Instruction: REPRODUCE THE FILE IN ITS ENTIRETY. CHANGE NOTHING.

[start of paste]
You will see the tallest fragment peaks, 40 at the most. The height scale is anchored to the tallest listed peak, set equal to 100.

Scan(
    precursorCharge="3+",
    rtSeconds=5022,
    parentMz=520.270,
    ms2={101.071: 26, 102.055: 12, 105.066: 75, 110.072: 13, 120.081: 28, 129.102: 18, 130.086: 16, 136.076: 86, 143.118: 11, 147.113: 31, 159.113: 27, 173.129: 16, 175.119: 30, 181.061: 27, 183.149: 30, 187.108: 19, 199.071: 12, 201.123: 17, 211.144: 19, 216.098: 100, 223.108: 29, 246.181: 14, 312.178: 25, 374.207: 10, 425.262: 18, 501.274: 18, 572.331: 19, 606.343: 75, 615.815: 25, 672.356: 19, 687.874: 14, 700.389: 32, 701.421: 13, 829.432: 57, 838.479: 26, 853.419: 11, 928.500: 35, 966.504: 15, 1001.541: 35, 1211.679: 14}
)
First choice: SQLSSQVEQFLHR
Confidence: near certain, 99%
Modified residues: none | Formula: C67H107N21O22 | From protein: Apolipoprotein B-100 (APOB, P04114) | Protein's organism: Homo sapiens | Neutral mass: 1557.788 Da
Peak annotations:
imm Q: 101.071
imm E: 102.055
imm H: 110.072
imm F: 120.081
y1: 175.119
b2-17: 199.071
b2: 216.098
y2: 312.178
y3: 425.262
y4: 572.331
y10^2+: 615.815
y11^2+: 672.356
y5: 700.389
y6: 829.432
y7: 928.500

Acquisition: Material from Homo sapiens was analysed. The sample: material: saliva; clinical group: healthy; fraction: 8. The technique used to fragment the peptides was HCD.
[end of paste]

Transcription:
You will see the tallest fragment peaks, 40 at the most. The height scale is anchored to the tallest listed peak, set equal to 100.

Scan(
    precursorCharge="3+",
    rtSeconds=5022,
    parentMz=520.270,
    ms2={101.071: 26, 102.055: 12, 105.066: 75, 110.072: 13, 120.081: 28, 129.102: 18, 130.086: 16, 136.076: 86, 143.118: 11, 147.113: 31, 159.113: 27, 173.129: 16, 175.119: 30, 181.061: 27, 183.149: 30, 187.108: 19, 199.071: 12, 201.123: 17, 211.144: 19, 216.098: 100, 223.108: 29, 246.181: 14, 312.178: 25, 374.207: 10, 425.262: 18, 501.274: 18, 572.331: 19, 606.343: 75, 615.815: 25, 672.356: 19, 687.874: 14, 700.389: 32, 701.421: 13, 829.432: 57, 838.479: 26, 853.419: 11, 928.500: 35, 966.504: 15, 1001.541: 35, 1211.679: 14}
)
First choice: SQLSSQVEQFLHR
Confidence: near certain, 99%
Modified residues: none | Formula: C67H107N21O22 | From protein: Apolipoprotein B-100 (APOB, P04114) | Protein's organism: Homo sapiens | Neutral mass: 1557.788 Da
Peak annotations:
imm Q: 101.071
imm E: 102.055
imm H: 110.072
imm F: 120.081
y1: 175.119
b2-17: 199.071
b2: 216.098
y2: 312.178
y3: 425.262
y4: 572.331
y10^2+: 615.815
y11^2+: 672.356
y5: 700.389
y6: 829.432
y7: 928.500

Acquisition: Material from Homo sapiens was analysed. The sample: material: saliva; clinical group: healthy; fraction: 8. The technique used to fragment the peptides was HCD.